Yes readers, my predilection to offer a question or commentary has once again taken me to the dark end of Facebook. Not an actual defriending (like happened recently), but my comments were deleted and observers have suggested that I be "hid" (Facebook lingo for keeping you as a friend, but blocking everything you say).
In this new era of electronic conversation, it is sometimes unclear as to what would be proper conversational etiquette. Should one throw controversial subjects into the ether? How should others respond? Are they allowed to respond? Is it an attack on the person if their idea is questioned or contradicted?
It all started this way....
Let's call my Facebook friend Sam, since I don't know any Sams. Sam stated in his status (a status is a short commentary similar to a Tweet):
"WELCOME TO THE UNITED STATES OF AMERICA. Press 1 for English. Press 2 to disconnect until you learn to speak English. And remember only two defining forces have ever offered to die for you, JESUS CHRIST and the AMERICAN SOLIDER. One died for your soul, the other for your freedom. If you agree... copy and paste in your status"
Now, in the interest of full disclosure I have to state that I have a tendency to roll my eyes at anything that wants me to "copy and paste into your status", particularly if it has a religious subject. I took issue with both of the statements. I teach immigrant families, so I didn't care for the first and I blanched strongly at the religious insinuation of the second.
I debated whether I wanted to get into this. I don't like to argue for arguments sake, but I also think ideas like this need to be challenged. So often people who make statements like this are very insulated in their experiences with people outside their group. Therefore, they have a hard time even picturing what this might sound like to someone not in their frame of thinking.
So I simply commented below:
"What does one do if they disagree?"
To which Sam replied:
Again, I debated responding. I knew I was not going to change Sam's view, so why bother? But then I considered that there are tens if not hundreds of people who read Sam's comment. Maybe they had a bad experience recently with someone struggling with English. Maybe they have been led to believe that militarism and Christianity have no contradictory philosophies. Sam's comment may stir them up and embolden them along this path if they never hear a counter proposal.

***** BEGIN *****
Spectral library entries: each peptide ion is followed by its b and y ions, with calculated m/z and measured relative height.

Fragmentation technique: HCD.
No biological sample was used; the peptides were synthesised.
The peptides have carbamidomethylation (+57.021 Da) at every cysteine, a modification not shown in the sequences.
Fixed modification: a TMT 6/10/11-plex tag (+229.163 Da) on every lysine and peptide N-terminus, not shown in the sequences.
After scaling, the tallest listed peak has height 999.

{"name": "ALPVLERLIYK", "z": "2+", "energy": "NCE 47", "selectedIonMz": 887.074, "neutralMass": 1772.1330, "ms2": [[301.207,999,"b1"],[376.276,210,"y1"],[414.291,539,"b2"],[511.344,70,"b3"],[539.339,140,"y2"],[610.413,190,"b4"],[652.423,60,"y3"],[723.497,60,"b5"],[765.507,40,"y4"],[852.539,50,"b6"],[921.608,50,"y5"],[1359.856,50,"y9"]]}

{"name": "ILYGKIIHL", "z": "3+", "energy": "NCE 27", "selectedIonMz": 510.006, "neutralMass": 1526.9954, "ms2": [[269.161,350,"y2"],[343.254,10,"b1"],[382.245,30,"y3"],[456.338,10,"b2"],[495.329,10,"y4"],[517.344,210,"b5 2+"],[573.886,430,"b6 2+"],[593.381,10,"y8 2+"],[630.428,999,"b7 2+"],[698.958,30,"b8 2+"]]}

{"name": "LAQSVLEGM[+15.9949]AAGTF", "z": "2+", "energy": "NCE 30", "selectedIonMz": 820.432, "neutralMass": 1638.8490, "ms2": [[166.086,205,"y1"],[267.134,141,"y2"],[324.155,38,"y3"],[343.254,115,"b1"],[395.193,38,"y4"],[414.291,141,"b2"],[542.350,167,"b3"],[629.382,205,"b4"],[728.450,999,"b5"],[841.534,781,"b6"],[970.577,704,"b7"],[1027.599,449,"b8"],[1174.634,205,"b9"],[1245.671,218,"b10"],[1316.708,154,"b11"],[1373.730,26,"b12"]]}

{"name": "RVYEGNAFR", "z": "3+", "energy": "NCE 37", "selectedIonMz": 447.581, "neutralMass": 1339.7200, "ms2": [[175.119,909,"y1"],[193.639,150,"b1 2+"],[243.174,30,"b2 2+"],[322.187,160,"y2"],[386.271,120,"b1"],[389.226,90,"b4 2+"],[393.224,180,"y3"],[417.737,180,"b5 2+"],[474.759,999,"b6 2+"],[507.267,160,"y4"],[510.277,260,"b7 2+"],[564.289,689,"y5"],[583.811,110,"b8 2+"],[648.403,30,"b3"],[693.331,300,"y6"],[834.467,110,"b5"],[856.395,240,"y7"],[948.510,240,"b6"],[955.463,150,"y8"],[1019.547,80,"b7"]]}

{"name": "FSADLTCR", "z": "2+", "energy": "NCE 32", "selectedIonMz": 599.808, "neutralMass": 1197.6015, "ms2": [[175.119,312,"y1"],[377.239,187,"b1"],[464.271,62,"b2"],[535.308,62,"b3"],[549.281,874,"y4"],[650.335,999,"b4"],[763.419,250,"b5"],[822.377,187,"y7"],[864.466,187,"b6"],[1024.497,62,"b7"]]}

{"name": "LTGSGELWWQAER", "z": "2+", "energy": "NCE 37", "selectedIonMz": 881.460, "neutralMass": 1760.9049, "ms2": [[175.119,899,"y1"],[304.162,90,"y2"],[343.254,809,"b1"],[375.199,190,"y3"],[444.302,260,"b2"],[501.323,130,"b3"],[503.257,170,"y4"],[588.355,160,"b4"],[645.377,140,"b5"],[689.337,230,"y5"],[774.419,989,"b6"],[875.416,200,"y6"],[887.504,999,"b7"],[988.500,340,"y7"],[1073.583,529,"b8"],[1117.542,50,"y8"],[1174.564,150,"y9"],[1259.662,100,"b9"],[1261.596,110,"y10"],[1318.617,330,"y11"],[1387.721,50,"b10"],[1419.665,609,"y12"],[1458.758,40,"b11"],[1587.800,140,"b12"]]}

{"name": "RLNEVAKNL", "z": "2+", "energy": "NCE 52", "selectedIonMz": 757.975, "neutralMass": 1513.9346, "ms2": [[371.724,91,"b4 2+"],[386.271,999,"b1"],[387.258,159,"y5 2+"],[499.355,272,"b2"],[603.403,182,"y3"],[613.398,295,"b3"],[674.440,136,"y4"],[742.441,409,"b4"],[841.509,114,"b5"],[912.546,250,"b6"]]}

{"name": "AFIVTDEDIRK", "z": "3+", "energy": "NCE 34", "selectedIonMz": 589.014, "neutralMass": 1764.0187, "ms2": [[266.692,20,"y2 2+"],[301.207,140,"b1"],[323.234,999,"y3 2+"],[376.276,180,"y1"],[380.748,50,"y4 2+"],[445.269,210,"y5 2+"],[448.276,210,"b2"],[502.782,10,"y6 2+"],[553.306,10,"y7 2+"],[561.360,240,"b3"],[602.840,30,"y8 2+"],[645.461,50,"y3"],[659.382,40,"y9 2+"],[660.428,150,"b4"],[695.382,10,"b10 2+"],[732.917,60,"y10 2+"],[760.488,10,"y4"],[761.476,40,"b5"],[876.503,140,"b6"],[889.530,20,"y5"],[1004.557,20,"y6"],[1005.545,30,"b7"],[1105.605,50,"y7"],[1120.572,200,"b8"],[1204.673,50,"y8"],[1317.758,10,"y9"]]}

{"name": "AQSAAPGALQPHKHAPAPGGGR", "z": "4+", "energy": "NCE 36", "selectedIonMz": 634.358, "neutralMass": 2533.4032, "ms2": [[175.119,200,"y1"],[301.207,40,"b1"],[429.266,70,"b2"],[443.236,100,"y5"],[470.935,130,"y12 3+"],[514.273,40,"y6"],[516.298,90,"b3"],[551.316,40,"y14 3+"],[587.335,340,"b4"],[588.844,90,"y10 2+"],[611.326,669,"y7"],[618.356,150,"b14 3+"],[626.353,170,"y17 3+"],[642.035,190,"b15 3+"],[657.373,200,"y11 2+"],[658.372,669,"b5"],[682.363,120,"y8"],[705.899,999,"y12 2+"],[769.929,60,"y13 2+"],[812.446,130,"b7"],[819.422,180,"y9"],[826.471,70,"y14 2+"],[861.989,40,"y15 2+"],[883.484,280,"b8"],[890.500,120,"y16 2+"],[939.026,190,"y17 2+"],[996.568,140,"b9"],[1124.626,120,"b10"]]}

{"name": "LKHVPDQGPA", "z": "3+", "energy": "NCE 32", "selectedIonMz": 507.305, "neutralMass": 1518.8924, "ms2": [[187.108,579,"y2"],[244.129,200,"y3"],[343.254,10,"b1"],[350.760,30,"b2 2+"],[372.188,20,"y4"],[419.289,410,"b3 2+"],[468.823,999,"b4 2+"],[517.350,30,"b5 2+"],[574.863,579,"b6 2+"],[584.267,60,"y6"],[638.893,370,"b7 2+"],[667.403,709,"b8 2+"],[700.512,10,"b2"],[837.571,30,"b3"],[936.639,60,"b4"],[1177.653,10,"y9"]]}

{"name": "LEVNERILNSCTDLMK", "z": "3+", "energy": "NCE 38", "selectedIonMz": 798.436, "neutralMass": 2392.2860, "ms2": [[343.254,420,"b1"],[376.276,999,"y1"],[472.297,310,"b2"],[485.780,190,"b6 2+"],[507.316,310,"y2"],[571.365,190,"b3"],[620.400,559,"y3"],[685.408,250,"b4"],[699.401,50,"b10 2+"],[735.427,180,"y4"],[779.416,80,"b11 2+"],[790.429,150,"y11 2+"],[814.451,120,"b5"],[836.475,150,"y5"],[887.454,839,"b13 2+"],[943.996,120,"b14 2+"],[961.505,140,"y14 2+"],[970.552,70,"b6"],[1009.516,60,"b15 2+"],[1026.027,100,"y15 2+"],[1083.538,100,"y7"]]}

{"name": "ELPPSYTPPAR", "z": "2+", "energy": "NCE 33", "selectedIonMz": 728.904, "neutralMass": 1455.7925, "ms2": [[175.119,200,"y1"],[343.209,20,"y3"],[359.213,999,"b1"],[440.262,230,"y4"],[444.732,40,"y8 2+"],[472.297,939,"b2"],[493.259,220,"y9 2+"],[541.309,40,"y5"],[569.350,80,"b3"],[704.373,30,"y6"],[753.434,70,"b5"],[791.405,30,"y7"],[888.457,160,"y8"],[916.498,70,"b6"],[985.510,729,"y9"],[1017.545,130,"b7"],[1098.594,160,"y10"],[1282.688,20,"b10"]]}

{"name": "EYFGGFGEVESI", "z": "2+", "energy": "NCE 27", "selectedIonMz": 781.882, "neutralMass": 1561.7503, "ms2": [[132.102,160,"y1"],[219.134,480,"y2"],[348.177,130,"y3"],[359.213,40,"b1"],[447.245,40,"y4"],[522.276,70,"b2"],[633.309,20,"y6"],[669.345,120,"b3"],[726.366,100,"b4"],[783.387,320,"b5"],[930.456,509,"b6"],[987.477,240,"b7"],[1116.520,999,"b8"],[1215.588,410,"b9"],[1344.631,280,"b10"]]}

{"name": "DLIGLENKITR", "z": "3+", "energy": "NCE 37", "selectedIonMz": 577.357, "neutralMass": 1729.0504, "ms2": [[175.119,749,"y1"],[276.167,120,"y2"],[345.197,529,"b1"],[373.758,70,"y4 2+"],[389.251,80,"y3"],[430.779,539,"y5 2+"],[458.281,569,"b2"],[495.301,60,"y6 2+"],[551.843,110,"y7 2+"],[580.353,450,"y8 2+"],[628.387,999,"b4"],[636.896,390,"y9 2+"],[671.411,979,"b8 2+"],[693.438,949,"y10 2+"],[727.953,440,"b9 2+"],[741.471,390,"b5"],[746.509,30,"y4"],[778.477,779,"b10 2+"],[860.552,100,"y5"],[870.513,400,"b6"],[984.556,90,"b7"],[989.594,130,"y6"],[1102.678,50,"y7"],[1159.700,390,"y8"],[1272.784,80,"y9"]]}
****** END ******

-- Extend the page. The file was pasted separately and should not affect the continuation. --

So I responded:
"Voting may help deal with what I perceive as the bigotry of the first statement, but I am not sure what I could do with the blasphemy I see in the second."
"Explain why you feel this to be blasphemy? The second statement that is. As for bigotry, I stand strong on my beliefs and will refrain from commenting as to keep the peace."
At this point, an observer commented that my use of blasphemy and bigotry "are pretty strong words. We must learn to respect the feelings and opinions of others and reign in our own." I am not sure whether his closing comment was to the two of us or to me alone.
So I responded (this is probably 95% accurate, the original was deleted. I had kept a rough draft in Word, but I know I made a few changes as I was posting it):
"It is not simply a matter of keeping the peace or respecting the views of others. When we make public declarations, particularly if they are made against a group of people, we have to expect that it will generate controversy. As a friend of mind reminded me recently - there is no such thing as free speech - our words have consequences. I occasionally blog on topics which people will disagree with. If I am going to put my statements out to the public, then I should expect that my words may be challenged.